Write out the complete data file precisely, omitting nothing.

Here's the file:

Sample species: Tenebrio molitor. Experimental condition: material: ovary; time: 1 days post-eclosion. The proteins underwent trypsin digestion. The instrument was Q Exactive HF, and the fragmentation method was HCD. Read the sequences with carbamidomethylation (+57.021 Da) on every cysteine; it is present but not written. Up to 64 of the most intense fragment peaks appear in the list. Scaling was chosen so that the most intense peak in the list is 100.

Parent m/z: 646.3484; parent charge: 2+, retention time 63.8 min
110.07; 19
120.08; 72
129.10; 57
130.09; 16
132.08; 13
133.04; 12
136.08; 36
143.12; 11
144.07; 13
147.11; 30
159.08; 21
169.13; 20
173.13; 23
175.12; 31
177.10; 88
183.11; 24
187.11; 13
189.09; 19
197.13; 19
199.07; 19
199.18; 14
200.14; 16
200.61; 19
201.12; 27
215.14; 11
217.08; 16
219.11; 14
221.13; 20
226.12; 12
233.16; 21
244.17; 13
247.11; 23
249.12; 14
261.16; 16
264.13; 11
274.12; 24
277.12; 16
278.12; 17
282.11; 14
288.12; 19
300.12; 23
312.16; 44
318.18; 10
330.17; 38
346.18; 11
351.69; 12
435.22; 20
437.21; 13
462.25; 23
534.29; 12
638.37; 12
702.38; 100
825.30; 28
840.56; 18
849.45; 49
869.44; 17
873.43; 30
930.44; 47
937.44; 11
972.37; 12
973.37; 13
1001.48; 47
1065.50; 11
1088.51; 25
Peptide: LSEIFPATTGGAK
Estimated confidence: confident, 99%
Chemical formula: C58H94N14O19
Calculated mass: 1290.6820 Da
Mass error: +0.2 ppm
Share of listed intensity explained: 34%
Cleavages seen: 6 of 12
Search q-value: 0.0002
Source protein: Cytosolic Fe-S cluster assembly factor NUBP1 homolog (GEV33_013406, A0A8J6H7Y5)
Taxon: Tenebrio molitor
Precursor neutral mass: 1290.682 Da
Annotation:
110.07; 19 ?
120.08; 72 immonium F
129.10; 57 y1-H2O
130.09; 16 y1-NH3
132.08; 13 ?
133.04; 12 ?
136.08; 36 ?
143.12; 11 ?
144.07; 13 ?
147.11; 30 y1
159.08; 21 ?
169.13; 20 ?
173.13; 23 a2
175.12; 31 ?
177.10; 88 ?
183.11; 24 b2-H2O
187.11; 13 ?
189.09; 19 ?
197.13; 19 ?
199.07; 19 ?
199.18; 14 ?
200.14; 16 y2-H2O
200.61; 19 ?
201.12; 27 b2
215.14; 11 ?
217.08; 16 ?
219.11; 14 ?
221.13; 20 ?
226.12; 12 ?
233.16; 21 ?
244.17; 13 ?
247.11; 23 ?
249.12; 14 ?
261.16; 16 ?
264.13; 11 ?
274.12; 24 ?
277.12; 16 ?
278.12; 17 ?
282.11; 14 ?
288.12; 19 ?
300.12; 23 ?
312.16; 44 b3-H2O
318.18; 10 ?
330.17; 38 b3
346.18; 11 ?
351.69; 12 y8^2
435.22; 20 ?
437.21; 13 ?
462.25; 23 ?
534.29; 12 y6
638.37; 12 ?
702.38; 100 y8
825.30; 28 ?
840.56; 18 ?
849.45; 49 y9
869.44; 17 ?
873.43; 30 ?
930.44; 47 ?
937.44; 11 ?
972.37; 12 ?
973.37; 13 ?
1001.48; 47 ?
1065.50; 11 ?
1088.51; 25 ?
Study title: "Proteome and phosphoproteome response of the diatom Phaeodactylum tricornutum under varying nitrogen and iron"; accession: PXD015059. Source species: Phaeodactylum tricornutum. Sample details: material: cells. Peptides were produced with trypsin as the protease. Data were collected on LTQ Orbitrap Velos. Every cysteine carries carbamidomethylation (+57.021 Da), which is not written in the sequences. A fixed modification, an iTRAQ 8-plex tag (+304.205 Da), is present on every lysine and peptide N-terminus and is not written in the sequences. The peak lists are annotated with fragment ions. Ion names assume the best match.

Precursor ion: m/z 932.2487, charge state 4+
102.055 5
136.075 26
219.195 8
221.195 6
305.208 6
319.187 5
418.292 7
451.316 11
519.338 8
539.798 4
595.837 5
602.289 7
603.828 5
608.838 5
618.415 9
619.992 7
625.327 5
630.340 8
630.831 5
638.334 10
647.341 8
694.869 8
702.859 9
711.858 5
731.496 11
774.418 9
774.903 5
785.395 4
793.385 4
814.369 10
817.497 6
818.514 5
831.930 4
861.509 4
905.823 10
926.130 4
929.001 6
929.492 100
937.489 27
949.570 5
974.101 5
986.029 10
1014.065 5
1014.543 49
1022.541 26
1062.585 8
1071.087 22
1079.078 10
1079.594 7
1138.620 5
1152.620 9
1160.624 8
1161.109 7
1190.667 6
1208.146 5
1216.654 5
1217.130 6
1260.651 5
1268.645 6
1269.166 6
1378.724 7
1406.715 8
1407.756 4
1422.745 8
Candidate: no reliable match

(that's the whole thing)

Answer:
Sample species: Tenebrio molitor. Experimental condition: material: ovary; time: 1 days post-eclosion. The proteins underwent trypsin digestion. The instrument was Q Exactive HF, and the fragmentation method was HCD. Read the sequences with carbamidomethylation (+57.021 Da) on every cysteine; it is present but not written. Up to 64 of the most intense fragment peaks appear in the list. Scaling was chosen so that the most intense peak in the list is 100.

Parent m/z: 646.3484; parent charge: 2+, retention time 63.8 min
110.07; 19
120.08; 72
129.10; 57
130.09; 16
132.08; 13
133.04; 12
136.08; 36
143.12; 11
144.07; 13
147.11; 30
159.08; 21
169.13; 20
173.13; 23
175.12; 31
177.10; 88
183.11; 24
187.11; 13
189.09; 19
197.13; 19
199.07; 19
199.18; 14
200.14; 16
200.61; 19
201.12; 27
215.14; 11
217.08; 16
219.11; 14
221.13; 20
226.12; 12
233.16; 21
244.17; 13
247.11; 23
249.12; 14
261.16; 16
264.13; 11
274.12; 24
277.12; 16
278.12; 17
282.11; 14
288.12; 19
300.12; 23
312.16; 44
318.18; 10
330.17; 38
346.18; 11
351.69; 12
435.22; 20
437.21; 13
462.25; 23
534.29; 12
638.37; 12
702.38; 100
825.30; 28
840.56; 18
849.45; 49
869.44; 17
873.43; 30
930.44; 47
937.44; 11
972.37; 12
973.37; 13
1001.48; 47
1065.50; 11
1088.51; 25
Peptide: LSEIFPATTGGAK
Estimated confidence: confident, 99%
Chemical formula: C58H94N14O19
Calculated mass: 1290.6820 Da
Mass error: +0.2 ppm
Share of listed intensity explained: 34%
Cleavages seen: 6 of 12
Search q-value: 0.0002
Source protein: Cytosolic Fe-S cluster assembly factor NUBP1 homolog (GEV33_013406, A0A8J6H7Y5)
Taxon: Tenebrio molitor
Precursor neutral mass: 1290.682 Da
Annotation:
110.07; 19 ?
120.08; 72 immonium F
129.10; 57 y1-H2O
130.09; 16 y1-NH3
132.08; 13 ?
133.04; 12 ?
136.08; 36 ?
143.12; 11 ?
144.07; 13 ?
147.11; 30 y1
159.08; 21 ?
169.13; 20 ?
173.13; 23 a2
175.12; 31 ?
177.10; 88 ?
183.11; 24 b2-H2O
187.11; 13 ?
189.09; 19 ?
197.13; 19 ?
199.07; 19 ?
199.18; 14 ?
200.14; 16 y2-H2O
200.61; 19 ?
201.12; 27 b2
215.14; 11 ?
217.08; 16 ?
219.11; 14 ?
221.13; 20 ?
226.12; 12 ?
233.16; 21 ?
244.17; 13 ?
247.11; 23 ?
249.12; 14 ?
261.16; 16 ?
264.13; 11 ?
274.12; 24 ?
277.12; 16 ?
278.12; 17 ?
282.11; 14 ?
288.12; 19 ?
300.12; 23 ?
312.16; 44 b3-H2O
318.18; 10 ?
330.17; 38 b3
346.18; 11 ?
351.69; 12 y8^2
435.22; 20 ?
437.21; 13 ?
462.25; 23 ?
534.29; 12 y6
638.37; 12 ?
702.38; 100 y8
825.30; 28 ?
840.56; 18 ?
849.45; 49 y9
869.44; 17 ?
873.43; 30 ?
930.44; 47 ?
937.44; 11 ?
972.37; 12 ?
973.37; 13 ?
1001.48; 47 ?
1065.50; 11 ?
1088.51; 25 ?
Study title: "Proteome and phosphoproteome response of the diatom Phaeodactylum tricornutum under varying nitrogen and iron"; accession: PXD015059. Source species: Phaeodactylum tricornutum. Sample details: material: cells. Peptides were produced with trypsin as the protease. Data were collected on LTQ Orbitrap Velos. Every cysteine carries carbamidomethylation (+57.021 Da), which is not written in the sequences. A fixed modification, an iTRAQ 8-plex tag (+304.205 Da), is present on every lysine and peptide N-terminus and is not written in the sequences. The peak lists are annotated with fragment ions. Ion names assume the best match.

Precursor ion: m/z 932.2487, charge state 4+
102.055 5
136.075 26
219.195 8
221.195 6
305.208 6
319.187 5
418.292 7
451.316 11
519.338 8
539.798 4
595.837 5
602.289 7
603.828 5
608.838 5
618.415 9
619.992 7
625.327 5
630.340 8
630.831 5
638.334 10
647.341 8
694.869 8
702.859 9
711.858 5
731.496 11
774.418 9
774.903 5
785.395 4
793.385 4
814.369 10
817.497 6
818.514 5
831.930 4
861.509 4
905.823 10
926.130 4
929.001 6
929.492 100
937.489 27
949.570 5
974.101 5
986.029 10
1014.065 5
1014.543 49
1022.541 26
1062.585 8
1071.087 22
1079.078 10
1079.594 7
1138.620 5
1152.620 9
1160.624 8
1161.109 7
1190.667 6
1208.146 5
1216.654 5
1217.130 6
1260.651 5
1268.645 6
1269.166 6
1378.724 7
1406.715 8
1407.756 4
1422.745 8
Candidate: no reliable match